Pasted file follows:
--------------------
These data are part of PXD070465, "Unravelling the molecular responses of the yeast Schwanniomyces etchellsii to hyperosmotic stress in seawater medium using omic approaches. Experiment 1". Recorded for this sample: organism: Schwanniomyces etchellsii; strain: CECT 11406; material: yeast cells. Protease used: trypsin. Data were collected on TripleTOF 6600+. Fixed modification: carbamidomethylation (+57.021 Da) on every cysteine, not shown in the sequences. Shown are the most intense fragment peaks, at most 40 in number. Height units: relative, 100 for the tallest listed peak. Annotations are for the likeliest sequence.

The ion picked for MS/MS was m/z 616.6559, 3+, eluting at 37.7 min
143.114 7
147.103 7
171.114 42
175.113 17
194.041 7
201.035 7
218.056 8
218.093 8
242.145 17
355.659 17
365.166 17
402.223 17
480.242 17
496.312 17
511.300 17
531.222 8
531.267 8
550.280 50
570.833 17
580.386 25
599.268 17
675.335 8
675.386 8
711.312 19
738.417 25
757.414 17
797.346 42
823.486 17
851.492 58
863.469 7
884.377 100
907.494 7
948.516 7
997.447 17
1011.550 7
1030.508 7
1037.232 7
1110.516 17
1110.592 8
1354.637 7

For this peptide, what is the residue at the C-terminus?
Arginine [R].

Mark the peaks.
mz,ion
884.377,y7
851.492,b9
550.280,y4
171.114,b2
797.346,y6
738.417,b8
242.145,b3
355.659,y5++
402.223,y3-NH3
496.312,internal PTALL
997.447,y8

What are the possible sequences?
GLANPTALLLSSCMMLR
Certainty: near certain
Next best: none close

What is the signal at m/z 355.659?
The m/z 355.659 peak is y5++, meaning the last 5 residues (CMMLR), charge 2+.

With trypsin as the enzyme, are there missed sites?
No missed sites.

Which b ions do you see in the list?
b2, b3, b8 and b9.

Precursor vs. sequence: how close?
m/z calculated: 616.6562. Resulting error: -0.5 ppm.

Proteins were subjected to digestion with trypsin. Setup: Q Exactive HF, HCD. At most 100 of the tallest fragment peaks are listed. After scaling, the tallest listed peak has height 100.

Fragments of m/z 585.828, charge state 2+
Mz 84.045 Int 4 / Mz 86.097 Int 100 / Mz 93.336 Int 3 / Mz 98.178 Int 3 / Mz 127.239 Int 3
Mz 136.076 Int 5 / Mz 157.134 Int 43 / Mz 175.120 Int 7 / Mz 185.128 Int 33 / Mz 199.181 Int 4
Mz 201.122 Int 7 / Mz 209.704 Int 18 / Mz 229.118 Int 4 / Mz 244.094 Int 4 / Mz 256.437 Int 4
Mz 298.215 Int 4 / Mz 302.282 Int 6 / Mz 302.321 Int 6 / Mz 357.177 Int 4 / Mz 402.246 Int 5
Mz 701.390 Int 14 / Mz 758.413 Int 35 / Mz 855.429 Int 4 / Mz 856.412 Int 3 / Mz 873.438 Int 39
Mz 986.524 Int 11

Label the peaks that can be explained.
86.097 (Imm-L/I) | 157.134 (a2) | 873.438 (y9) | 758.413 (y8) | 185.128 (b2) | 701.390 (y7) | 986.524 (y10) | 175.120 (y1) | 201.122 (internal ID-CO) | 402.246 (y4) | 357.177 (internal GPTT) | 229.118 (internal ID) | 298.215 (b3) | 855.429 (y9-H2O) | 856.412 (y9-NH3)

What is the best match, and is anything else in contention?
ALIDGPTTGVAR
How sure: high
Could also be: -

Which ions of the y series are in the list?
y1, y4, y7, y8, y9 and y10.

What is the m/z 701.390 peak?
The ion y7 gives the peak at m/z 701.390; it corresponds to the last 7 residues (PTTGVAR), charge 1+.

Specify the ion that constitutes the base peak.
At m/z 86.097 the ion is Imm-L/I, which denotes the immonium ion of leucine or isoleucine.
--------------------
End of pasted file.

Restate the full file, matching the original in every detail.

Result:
These data are part of PXD070465, "Unravelling the molecular responses of the yeast Schwanniomyces etchellsii to hyperosmotic stress in seawater medium using omic approaches. Experiment 1". Recorded for this sample: organism: Schwanniomyces etchellsii; strain: CECT 11406; material: yeast cells. Protease used: trypsin. Data were collected on TripleTOF 6600+. Fixed modification: carbamidomethylation (+57.021 Da) on every cysteine, not shown in the sequences. Shown are the most intense fragment peaks, at most 40 in number. Height units: relative, 100 for the tallest listed peak. Annotations are for the likeliest sequence.

The ion picked for MS/MS was m/z 616.6559, 3+, eluting at 37.7 min
143.114 7
147.103 7
171.114 42
175.113 17
194.041 7
201.035 7
218.056 8
218.093 8
242.145 17
355.659 17
365.166 17
402.223 17
480.242 17
496.312 17
511.300 17
531.222 8
531.267 8
550.280 50
570.833 17
580.386 25
599.268 17
675.335 8
675.386 8
711.312 19
738.417 25
757.414 17
797.346 42
823.486 17
851.492 58
863.469 7
884.377 100
907.494 7
948.516 7
997.447 17
1011.550 7
1030.508 7
1037.232 7
1110.516 17
1110.592 8
1354.637 7

For this peptide, what is the residue at the C-terminus?
Arginine [R].

Mark the peaks.
mz,ion
884.377,y7
851.492,b9
550.280,y4
171.114,b2
797.346,y6
738.417,b8
242.145,b3
355.659,y5++
402.223,y3-NH3
496.312,internal PTALL
997.447,y8

What are the possible sequences?
GLANPTALLLSSCMMLR
Certainty: near certain
Next best: none close

What is the signal at m/z 355.659?
The m/z 355.659 peak is y5++, meaning the last 5 residues (CMMLR), charge 2+.

With trypsin as the enzyme, are there missed sites?
No missed sites.

Which b ions do you see in the list?
b2, b3, b8 and b9.

Precursor vs. sequence: how close?
m/z calculated: 616.6562. Resulting error: -0.5 ppm.

Proteins were subjected to digestion with trypsin. Setup: Q Exactive HF, HCD. At most 100 of the tallest fragment peaks are listed. After scaling, the tallest listed peak has height 100.

Fragments of m/z 585.828, charge state 2+
Mz 84.045 Int 4 / Mz 86.097 Int 100 / Mz 93.336 Int 3 / Mz 98.178 Int 3 / Mz 127.239 Int 3
Mz 136.076 Int 5 / Mz 157.134 Int 43 / Mz 175.120 Int 7 / Mz 185.128 Int 33 / Mz 199.181 Int 4
Mz 201.122 Int 7 / Mz 209.704 Int 18 / Mz 229.118 Int 4 / Mz 244.094 Int 4 / Mz 256.437 Int 4
Mz 298.215 Int 4 / Mz 302.282 Int 6 / Mz 302.321 Int 6 / Mz 357.177 Int 4 / Mz 402.246 Int 5
Mz 701.390 Int 14 / Mz 758.413 Int 35 / Mz 855.429 Int 4 / Mz 856.412 Int 3 / Mz 873.438 Int 39
Mz 986.524 Int 11

Label the peaks that can be explained.
86.097 (Imm-L/I) | 157.134 (a2) | 873.438 (y9) | 758.413 (y8) | 185.128 (b2) | 701.390 (y7) | 986.524 (y10) | 175.120 (y1) | 201.122 (internal ID-CO) | 402.246 (y4) | 357.177 (internal GPTT) | 229.118 (internal ID) | 298.215 (b3) | 855.429 (y9-H2O) | 856.412 (y9-NH3)

What is the best match, and is anything else in contention?
ALIDGPTTGVAR
How sure: high
Could also be: -

Which ions of the y series are in the list?
y1, y4, y7, y8, y9 and y10.

What is the m/z 701.390 peak?
The ion y7 gives the peak at m/z 701.390; it corresponds to the last 7 residues (PTTGVAR), charge 1+.

Specify the ion that constitutes the base peak.
At m/z 86.097 the ion is Imm-L/I, which denotes the immonium ion of leucine or isoleucine.